Disclosures: JLC is an advisor to the GMC and has recieved only direct costs associated with presentation of this work. The other authors have no conflicts of interest.
Self-Other Agreement in Multisource Feedback: The Influence of Doctor and Rater Group Characteristics†
Article first published online: 19 MAR 2013
Copyright © 2013 The Alliance for Continuing Education in the Health Professions, the Society for Academic Continuing Medical Education, and the Council on CME, Association for Hospital Medical Education
Journal of Continuing Education in the Health Professions
Volume 33, Issue 1, pages 14–23, Winter 2013
How to Cite
Roberts, M. J., Campbell, J. L., Richards, S. H. and Wright, C. (2013), Self-Other Agreement in Multisource Feedback: The Influence of Doctor and Rater Group Characteristics. J. Contin. Educ. Health Prof., 33: 14–23. doi: 10.1002/chp.21162
- Issue published online: 19 MAR 2013
- Article first published online: 19 MAR 2013
- multisource feedback;
- patient surveys;
- peer assessment;
- self-other agreement;
- continuous professional development
Multisource feedback (MSF) ratings provided by patients and colleagues are often poorly correlated with doctors' self-assessments. Doctors' reactions to feedback depend on its agreement with their own perceptions, but factors influencing self-other agreement in doctors' MSF ratings have received little attention. We aimed to identify the characteristics of doctors and their rater groups that affect self-other agreement in MSF ratings.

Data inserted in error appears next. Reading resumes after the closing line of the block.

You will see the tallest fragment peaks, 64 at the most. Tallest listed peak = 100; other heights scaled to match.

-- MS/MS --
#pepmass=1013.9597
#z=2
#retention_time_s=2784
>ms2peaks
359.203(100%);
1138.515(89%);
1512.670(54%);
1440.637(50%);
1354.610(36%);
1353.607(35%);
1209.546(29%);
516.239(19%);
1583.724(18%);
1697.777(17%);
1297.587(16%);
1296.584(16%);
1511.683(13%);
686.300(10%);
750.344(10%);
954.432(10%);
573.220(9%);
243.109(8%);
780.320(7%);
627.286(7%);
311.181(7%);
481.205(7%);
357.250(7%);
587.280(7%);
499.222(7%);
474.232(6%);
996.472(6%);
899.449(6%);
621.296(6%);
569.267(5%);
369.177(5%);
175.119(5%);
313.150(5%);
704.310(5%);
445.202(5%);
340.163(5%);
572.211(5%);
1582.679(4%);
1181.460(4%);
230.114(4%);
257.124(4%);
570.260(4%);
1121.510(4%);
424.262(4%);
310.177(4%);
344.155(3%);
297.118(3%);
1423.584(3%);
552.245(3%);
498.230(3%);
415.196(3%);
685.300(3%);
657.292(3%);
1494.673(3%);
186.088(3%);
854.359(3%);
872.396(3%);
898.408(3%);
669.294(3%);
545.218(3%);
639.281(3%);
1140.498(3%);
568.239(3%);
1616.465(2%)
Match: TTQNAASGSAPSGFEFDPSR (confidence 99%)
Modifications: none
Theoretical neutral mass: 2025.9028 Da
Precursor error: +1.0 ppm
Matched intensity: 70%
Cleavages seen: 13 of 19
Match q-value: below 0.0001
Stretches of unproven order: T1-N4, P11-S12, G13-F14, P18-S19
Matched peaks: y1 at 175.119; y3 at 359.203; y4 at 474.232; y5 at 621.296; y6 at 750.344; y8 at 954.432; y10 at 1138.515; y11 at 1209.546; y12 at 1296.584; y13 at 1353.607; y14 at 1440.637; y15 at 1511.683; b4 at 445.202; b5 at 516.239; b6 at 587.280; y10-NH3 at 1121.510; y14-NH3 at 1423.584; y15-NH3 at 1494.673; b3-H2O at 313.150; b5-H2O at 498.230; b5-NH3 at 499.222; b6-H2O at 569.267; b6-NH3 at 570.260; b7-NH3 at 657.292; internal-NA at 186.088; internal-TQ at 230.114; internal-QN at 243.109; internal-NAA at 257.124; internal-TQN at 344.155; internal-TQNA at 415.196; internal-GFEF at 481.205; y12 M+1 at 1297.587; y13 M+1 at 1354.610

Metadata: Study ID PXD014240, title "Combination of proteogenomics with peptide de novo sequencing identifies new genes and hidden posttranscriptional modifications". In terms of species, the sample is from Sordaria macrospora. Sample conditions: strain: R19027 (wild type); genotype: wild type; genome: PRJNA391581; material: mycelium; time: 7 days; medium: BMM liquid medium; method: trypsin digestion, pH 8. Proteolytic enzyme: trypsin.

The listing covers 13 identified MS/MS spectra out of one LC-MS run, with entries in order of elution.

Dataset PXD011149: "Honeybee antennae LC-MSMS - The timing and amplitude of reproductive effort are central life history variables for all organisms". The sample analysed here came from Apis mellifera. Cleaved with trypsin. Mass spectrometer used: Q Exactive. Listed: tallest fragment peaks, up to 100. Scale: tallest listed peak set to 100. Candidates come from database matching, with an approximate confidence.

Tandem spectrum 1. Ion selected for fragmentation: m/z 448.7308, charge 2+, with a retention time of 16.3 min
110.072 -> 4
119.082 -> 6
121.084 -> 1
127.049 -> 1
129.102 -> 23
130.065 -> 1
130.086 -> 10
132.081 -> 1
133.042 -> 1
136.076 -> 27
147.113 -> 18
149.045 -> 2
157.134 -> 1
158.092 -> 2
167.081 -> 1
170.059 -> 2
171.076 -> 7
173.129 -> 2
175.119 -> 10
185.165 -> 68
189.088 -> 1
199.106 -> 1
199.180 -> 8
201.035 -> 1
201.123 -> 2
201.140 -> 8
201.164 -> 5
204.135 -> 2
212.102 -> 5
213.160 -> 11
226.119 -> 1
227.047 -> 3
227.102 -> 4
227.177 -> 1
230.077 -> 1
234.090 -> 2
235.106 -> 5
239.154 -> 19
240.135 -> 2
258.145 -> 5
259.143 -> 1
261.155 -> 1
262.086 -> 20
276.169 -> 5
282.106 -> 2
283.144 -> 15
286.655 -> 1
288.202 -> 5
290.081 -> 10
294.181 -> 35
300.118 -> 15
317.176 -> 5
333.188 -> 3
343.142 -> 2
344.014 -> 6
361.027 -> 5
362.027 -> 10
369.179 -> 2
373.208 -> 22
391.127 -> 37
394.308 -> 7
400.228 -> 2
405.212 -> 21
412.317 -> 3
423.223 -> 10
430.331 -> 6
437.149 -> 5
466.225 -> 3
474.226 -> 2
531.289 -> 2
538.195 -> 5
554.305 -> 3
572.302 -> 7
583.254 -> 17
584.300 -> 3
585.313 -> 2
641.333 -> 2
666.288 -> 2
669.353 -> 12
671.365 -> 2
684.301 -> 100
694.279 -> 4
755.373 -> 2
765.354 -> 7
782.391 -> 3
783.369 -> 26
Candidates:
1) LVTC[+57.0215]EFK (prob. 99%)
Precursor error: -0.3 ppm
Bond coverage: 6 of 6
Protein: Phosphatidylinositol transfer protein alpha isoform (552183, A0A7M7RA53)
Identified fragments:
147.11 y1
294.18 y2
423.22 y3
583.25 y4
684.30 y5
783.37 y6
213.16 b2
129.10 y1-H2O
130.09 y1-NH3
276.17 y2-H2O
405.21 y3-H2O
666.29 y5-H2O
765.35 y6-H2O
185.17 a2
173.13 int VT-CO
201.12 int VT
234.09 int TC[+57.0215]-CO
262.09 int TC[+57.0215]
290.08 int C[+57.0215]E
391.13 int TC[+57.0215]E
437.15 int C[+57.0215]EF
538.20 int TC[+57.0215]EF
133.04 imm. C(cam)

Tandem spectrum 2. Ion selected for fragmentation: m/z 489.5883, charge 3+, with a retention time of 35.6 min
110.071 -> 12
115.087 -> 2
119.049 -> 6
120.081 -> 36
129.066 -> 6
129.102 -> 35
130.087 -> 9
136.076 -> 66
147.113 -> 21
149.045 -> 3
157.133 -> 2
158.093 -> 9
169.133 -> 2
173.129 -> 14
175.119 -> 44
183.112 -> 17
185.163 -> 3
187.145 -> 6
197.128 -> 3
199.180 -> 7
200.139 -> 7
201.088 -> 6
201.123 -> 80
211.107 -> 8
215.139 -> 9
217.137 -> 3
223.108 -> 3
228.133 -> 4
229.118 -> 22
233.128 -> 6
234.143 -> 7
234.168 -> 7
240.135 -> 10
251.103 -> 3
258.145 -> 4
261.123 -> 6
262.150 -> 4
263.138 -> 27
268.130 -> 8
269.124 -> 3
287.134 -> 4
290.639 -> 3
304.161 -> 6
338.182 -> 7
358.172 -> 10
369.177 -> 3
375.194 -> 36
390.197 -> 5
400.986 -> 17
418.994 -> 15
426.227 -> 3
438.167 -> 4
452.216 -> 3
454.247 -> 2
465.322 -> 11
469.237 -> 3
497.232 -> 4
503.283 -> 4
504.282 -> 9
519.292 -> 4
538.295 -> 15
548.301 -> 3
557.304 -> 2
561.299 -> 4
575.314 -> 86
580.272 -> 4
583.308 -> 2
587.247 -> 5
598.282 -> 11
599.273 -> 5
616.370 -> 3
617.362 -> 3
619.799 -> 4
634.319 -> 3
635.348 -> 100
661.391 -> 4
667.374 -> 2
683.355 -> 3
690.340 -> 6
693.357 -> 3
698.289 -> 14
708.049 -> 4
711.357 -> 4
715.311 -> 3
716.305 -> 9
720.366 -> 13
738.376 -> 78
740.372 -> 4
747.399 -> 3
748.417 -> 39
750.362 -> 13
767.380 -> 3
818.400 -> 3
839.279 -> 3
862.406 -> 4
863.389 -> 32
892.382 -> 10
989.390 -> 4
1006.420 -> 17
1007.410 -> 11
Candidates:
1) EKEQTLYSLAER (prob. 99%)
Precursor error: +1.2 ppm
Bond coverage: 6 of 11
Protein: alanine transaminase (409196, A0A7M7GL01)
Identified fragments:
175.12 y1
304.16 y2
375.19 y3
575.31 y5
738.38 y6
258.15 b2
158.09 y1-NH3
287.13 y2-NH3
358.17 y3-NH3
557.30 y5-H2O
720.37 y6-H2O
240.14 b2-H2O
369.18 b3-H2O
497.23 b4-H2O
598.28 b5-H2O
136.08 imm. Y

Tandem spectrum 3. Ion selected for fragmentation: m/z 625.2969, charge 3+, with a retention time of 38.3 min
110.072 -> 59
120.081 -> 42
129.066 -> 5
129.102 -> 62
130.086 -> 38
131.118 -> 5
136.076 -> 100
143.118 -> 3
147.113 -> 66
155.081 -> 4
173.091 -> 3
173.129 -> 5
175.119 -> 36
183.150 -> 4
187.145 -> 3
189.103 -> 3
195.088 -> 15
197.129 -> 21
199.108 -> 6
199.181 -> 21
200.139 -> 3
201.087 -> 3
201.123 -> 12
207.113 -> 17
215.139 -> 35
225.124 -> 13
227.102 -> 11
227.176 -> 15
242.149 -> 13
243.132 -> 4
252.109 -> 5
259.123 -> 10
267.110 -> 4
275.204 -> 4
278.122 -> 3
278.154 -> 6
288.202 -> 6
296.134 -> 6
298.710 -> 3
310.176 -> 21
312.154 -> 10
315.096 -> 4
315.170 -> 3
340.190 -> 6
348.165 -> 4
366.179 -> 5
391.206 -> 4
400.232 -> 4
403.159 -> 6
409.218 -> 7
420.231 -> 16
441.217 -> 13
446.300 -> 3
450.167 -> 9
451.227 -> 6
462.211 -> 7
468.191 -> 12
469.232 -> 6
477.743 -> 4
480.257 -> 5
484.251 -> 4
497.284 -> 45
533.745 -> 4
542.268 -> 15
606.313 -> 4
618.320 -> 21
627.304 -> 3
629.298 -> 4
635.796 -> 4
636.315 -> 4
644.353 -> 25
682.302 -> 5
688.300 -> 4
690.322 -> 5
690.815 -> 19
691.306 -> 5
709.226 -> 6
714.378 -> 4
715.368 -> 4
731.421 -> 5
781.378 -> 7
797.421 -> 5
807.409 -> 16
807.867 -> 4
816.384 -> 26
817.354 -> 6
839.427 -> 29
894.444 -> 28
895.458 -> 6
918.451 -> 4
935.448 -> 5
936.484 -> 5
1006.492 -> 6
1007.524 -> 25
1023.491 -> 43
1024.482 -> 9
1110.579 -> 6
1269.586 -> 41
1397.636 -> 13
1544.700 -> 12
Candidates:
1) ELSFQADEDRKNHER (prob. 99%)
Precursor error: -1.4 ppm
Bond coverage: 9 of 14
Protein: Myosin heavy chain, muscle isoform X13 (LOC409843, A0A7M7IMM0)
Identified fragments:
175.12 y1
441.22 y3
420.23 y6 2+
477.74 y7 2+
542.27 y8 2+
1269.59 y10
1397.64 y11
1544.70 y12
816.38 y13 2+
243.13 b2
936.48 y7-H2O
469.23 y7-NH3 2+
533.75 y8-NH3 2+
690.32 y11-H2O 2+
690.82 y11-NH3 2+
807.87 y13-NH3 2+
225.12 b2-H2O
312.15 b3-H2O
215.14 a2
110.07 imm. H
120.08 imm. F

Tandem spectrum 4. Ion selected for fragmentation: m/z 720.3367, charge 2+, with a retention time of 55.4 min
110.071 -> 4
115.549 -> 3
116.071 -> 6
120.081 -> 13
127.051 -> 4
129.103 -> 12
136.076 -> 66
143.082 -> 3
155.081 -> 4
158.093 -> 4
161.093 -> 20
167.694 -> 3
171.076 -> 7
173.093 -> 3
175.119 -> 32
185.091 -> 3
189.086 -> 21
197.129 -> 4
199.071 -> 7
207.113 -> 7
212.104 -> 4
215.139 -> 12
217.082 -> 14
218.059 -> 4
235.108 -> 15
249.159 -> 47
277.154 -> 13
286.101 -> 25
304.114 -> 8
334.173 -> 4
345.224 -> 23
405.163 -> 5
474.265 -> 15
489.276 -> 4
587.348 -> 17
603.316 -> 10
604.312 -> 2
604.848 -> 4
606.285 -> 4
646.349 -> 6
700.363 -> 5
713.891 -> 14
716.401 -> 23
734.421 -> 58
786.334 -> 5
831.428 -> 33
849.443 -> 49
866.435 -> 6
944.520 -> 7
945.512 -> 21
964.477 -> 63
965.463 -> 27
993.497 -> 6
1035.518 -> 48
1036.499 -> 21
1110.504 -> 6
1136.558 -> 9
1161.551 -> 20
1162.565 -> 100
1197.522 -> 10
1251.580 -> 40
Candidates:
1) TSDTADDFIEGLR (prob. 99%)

We invited 2454 doctors to obtain patient and colleague feedback using the UK General Medical Council's MSF questionnaires and to self-assess on core items from both patient (PQ) and colleague (CQ) questionnaires. Correlations and differences between doctor, patient and colleague mean feedback scores were examined. Regression analyses identified the characteristics of doctors and their rater groups that influenced self-other score agreement.
1065 (43%) doctors returned at least one questionnaire, of whom 773 (73%) provided self and patient PQ scores and 1026 (96%) provided self and colleague CQ scores. Most doctors rated themselves less favourably than they were rated by either their patients or their colleagues. This tendency to underrate performance in comparison to external feedback was influenced by the doctor's place of training, clinical specialty, ethnicity and the profile of his/her patient and colleague rater samples but, in contrast to studies undertaken in nonmedical settings, was unaffected by age or gender.
Self-other agreement in MSF ratings is influenced by characteristics of both raters and ratees. Managers, appraisers, and others responsible for interpreting and reviewing feedback results with the doctor need to be aware of these influences.